Dear John ...: Bendor Grosvenor reveals for the first time a letter by Queen Victoria, which sheds light on the true nature of her relationship and feelings for her man-servant John Brown.
Until now, our record of Victoria's reaction to Brown's death has centred on her diary. On March 28th, she wrote:
'Leopold [the Queen's youngest son] came to my dressing room and broke the dreadful news to me that Brown had passed away early this morning. Am terribly upset by this loss, which removes one who was so devoted and attached to my service and who did so much for my personal comfort. It is the loss not only of a servant, but of a real friend.'
This entry, and the muted sentiments therein, can now be revealed as a complete fabrication. Victoria's journal was heavily edited by her censorious daughter, Beatrice, in the 1900s, and the original, a record of unparalleled importance, has not been seen since. What did Victoria write after Brown's death that was so sensitive?
Perhaps the closest we will come to knowing is the letter published here for the first time. The Queen, writing to one of her former ministers Lord Cranbrook, described some of her feelings for Brown, and most importantly, compared his death to that of her husband Prince Albert. As was often the case, the Queen wrote in the third person:
'The Queen, though not equal to much writing as her hand shakes so--wishes to thank Lord Cranbrook from the bottom of her heart for the kind words of sympathy in her present unbounded grief for the loss of the best, most devoted of servants and truest and dearest of friends. Perhaps never in history was there so strong and true an attachment, so warm and losing a friendship between the Sovereign and servant * as existed between her and her dear faithful Brown.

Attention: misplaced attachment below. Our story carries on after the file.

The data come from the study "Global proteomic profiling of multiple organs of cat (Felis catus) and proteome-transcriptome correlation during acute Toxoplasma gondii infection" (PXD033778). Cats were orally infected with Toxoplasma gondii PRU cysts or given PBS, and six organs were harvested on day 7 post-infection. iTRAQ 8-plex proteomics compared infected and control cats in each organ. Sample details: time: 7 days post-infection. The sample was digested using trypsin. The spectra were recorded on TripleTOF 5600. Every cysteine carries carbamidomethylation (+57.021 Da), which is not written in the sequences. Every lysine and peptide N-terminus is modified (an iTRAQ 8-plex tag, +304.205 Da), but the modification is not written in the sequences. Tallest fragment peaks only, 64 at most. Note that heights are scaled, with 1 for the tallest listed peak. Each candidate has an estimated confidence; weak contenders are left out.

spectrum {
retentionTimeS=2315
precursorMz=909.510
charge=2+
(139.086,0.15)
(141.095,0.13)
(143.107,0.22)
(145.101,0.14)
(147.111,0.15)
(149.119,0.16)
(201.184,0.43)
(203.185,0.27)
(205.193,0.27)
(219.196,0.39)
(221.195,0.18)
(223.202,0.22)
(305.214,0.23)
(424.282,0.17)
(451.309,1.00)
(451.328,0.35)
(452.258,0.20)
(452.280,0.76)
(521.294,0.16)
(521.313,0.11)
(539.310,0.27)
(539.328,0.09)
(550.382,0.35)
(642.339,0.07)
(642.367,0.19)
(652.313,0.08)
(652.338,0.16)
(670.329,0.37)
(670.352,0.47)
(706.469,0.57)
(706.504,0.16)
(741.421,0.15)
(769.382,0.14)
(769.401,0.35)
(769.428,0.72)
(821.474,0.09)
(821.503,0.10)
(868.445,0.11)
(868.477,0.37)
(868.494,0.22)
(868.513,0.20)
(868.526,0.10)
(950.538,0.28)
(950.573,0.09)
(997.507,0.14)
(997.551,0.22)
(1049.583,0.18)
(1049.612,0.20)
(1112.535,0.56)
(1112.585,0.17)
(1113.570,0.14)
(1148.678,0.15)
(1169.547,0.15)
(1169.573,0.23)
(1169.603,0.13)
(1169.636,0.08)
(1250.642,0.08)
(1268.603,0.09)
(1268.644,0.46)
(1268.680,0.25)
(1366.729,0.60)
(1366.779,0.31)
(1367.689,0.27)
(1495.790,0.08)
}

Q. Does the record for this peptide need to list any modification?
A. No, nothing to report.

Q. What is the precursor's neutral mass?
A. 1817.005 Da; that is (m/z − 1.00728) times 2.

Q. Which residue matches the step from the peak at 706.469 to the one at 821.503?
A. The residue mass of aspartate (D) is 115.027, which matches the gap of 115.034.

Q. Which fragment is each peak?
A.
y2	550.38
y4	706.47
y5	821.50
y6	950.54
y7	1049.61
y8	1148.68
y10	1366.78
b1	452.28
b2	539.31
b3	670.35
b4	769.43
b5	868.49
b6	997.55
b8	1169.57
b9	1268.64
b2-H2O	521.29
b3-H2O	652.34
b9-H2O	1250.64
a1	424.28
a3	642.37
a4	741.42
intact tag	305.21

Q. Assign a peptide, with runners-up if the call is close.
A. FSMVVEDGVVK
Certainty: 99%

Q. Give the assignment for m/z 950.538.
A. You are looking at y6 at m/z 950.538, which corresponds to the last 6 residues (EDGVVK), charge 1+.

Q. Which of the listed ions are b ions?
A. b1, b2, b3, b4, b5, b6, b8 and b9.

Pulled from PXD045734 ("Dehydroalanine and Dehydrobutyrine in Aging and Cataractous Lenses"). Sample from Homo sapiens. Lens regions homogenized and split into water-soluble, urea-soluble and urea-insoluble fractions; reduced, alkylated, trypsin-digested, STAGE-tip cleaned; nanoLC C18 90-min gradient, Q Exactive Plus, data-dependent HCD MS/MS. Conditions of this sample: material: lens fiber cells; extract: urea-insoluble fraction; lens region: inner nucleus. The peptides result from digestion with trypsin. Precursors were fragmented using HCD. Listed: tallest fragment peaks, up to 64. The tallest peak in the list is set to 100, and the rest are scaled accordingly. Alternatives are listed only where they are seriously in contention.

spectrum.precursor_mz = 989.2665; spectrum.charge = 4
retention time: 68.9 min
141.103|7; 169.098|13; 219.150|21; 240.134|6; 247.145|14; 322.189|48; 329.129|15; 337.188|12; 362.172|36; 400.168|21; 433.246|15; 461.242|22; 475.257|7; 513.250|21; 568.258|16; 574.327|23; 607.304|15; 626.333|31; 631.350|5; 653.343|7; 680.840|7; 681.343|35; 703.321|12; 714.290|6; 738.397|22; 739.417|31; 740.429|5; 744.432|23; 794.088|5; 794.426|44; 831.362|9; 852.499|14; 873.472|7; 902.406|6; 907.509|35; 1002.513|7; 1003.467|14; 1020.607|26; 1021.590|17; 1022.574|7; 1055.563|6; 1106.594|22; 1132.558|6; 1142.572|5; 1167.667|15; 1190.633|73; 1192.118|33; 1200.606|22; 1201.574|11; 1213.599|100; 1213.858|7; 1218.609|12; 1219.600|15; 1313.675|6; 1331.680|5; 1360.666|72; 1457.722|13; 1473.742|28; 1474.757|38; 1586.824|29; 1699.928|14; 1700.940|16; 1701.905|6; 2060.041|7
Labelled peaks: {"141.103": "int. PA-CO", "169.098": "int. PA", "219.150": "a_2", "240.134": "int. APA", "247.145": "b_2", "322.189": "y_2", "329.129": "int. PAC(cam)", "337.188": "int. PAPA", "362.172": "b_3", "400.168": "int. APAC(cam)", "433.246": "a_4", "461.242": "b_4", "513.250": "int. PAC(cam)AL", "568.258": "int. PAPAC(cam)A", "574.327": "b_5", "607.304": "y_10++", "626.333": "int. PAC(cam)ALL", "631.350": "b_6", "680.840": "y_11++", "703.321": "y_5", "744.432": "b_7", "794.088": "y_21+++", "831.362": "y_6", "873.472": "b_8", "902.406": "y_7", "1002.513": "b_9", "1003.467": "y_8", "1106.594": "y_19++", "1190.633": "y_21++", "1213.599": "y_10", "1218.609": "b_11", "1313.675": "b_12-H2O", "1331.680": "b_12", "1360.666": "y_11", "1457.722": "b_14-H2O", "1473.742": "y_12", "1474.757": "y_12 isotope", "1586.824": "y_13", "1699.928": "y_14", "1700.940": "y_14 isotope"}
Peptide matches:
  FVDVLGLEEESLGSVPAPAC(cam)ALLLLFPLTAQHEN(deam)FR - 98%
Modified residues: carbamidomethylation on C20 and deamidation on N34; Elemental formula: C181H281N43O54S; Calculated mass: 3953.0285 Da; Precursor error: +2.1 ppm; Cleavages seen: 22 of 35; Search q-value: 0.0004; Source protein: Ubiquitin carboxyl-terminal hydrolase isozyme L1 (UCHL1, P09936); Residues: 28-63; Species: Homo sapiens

Strength of character, as well as power of frame--the most fearless uprightness, kindness, sense of justice, honesty, independence and unselfishness, combined with a tender warm heart, retaining the homely simplicity of his early life, made him one of the most remarkable men who cd be known--and the Queen feels that life for the second time is become most trying and sad to bear deprived of all she so needs. ... the blow has fallen too heavily not to be very, heavily felt. The shock too was so sudden that the Queen is quite stunned.' [*The phrase 'between the Sovereign and servant' was an addendum.]
Victoria then went on to describe the circumstances of Brown's illness, and the process by which she was informed of his death by her physician Sir William Jenner. It is in complete contrast to the version of events given in her diary:
'Last Saturday 24th he [Brown] went out with her ... at seven o'clock that evening he was unable to return to wait her dinner as he had done all that week serving quite well, while she did not leave her room on Sunday. Now the awful malady, an attack of which he had passed safely through four years ago at Baveno, began to show itself, & he was very ill by that night. Still many people have gone thru worse attacks of erysipelas and recovered, and even as late as 1/2 past 9 or 10, even, on Tuesday night the 27th Sir William Jenner said the Queen need not be so much alarmed; the pulse was better, dear Brown swallowed quite well, had taken plenty of nourishment and the eruption had not spread over the head--when at 1/2 past 11 he came in again--said he was "much worse", and when she said she would be carried up to see him for she cannot walk at all yet--he said it was "too late".'
The Queen has let her pen run on ...
'The Queen is not ill, but terribly shaken and quite unable to walk ... missing more than ever her dear faithful friend's strong arm.'